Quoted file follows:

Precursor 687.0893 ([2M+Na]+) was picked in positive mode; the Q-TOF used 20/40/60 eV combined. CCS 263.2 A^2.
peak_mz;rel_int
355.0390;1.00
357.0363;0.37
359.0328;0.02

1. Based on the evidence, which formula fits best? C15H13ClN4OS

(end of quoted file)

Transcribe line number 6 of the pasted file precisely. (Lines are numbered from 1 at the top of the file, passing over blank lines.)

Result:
1. Based on the evidence, which formula fits best? C15H13ClN4OS